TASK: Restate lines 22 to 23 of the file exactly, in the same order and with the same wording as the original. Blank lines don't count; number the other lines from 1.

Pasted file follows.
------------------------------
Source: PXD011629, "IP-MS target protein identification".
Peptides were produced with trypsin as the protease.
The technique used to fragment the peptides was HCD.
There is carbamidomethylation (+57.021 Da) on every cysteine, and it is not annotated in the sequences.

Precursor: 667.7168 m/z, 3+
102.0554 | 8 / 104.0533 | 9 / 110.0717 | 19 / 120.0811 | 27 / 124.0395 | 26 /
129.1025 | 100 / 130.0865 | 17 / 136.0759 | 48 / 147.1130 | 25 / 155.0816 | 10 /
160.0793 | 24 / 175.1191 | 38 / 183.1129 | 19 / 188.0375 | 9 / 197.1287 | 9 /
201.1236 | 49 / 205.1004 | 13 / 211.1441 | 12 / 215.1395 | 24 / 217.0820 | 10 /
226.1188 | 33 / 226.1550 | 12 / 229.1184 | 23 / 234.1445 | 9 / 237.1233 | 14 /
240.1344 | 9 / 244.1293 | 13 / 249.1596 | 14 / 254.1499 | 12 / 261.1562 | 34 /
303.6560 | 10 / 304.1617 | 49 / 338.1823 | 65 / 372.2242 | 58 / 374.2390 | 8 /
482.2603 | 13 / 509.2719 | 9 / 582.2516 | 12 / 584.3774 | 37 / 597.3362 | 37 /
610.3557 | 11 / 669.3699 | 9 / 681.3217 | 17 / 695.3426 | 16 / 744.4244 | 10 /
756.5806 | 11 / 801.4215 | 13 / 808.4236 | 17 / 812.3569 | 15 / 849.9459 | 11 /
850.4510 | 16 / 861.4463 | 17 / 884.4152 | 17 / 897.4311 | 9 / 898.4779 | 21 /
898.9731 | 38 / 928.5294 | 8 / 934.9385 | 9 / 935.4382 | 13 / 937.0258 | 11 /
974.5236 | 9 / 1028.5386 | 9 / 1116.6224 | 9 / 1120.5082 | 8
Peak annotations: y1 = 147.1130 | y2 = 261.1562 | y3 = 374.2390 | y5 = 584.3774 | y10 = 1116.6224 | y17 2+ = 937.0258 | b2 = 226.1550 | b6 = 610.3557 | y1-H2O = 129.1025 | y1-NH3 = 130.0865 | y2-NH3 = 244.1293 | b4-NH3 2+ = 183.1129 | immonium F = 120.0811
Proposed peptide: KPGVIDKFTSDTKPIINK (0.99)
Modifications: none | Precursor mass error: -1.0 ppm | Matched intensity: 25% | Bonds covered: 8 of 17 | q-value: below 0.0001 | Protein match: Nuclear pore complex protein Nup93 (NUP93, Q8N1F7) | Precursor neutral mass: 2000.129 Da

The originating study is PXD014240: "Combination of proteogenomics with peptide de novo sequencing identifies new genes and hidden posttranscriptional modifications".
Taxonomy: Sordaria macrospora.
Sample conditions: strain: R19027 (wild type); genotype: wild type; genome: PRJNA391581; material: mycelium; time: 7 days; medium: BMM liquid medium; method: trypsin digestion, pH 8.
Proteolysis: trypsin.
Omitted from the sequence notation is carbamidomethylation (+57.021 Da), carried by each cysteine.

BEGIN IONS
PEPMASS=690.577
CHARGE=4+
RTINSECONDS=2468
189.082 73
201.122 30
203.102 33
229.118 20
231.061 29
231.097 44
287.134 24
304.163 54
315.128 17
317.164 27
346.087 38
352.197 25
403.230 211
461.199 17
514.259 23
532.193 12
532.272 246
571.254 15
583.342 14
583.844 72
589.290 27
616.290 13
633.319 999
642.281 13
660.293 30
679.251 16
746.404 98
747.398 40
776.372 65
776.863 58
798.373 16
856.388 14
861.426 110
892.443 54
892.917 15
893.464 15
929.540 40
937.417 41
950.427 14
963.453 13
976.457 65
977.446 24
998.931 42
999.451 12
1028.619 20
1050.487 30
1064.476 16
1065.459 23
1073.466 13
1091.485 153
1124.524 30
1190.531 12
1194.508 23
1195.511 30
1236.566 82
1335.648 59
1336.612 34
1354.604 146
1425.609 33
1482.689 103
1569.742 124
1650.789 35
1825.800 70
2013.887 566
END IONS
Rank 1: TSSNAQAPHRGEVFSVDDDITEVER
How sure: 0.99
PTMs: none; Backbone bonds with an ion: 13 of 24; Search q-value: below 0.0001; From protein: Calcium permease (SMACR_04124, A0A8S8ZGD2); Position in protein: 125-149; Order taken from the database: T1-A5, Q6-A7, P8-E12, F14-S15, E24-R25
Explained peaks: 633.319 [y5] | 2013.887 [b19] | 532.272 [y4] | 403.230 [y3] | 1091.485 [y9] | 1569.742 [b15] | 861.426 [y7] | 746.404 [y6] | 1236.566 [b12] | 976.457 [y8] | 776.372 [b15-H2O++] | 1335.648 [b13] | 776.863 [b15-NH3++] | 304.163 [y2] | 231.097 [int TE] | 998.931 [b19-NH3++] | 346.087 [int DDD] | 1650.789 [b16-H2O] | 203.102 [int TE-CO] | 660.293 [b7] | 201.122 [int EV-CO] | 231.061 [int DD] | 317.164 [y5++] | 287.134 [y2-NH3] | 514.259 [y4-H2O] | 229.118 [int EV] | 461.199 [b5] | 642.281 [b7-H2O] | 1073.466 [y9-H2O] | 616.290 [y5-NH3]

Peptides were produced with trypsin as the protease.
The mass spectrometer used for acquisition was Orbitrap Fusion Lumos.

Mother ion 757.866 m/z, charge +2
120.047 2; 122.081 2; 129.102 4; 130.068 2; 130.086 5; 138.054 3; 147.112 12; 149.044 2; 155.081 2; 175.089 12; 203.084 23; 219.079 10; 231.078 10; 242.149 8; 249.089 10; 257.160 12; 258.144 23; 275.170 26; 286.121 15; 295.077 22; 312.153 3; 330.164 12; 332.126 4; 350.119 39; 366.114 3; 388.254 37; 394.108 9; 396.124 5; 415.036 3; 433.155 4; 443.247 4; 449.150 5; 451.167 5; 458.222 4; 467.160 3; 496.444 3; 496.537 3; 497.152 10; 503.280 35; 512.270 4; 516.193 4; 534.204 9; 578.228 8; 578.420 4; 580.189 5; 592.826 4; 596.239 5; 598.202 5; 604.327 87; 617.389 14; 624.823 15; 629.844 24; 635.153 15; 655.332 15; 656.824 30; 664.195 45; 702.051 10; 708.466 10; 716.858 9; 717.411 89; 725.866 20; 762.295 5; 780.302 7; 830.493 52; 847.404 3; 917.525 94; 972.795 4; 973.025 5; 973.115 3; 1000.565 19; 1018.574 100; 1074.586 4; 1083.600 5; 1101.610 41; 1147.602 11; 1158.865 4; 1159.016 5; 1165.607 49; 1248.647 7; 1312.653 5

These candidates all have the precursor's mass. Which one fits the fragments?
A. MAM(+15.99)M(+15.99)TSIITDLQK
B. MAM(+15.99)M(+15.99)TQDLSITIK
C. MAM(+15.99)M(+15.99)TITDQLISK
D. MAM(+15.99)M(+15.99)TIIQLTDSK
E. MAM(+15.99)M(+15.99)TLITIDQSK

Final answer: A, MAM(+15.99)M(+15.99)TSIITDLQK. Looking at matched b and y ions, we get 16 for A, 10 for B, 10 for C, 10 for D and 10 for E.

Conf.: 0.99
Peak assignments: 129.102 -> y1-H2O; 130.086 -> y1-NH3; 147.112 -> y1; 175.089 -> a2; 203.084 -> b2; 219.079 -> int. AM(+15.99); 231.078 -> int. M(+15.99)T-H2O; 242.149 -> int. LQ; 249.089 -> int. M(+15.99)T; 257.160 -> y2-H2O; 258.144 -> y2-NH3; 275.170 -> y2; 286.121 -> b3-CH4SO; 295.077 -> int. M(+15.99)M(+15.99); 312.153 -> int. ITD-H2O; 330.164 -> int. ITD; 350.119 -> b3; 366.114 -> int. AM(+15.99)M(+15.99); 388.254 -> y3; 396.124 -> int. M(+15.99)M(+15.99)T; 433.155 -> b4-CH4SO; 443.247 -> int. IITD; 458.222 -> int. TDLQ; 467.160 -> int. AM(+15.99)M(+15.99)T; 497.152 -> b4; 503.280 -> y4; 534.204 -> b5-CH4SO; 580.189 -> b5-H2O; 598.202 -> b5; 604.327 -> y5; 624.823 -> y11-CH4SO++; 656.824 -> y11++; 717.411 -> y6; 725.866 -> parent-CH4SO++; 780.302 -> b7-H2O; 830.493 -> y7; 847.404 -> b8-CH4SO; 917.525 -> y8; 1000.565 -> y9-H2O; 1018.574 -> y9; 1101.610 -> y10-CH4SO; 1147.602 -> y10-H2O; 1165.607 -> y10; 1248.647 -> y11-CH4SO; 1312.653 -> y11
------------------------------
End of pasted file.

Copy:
The originating study is PXD014240: "Combination of proteogenomics with peptide de novo sequencing identifies new genes and hidden posttranscriptional modifications".
Taxonomy: Sordaria macrospora.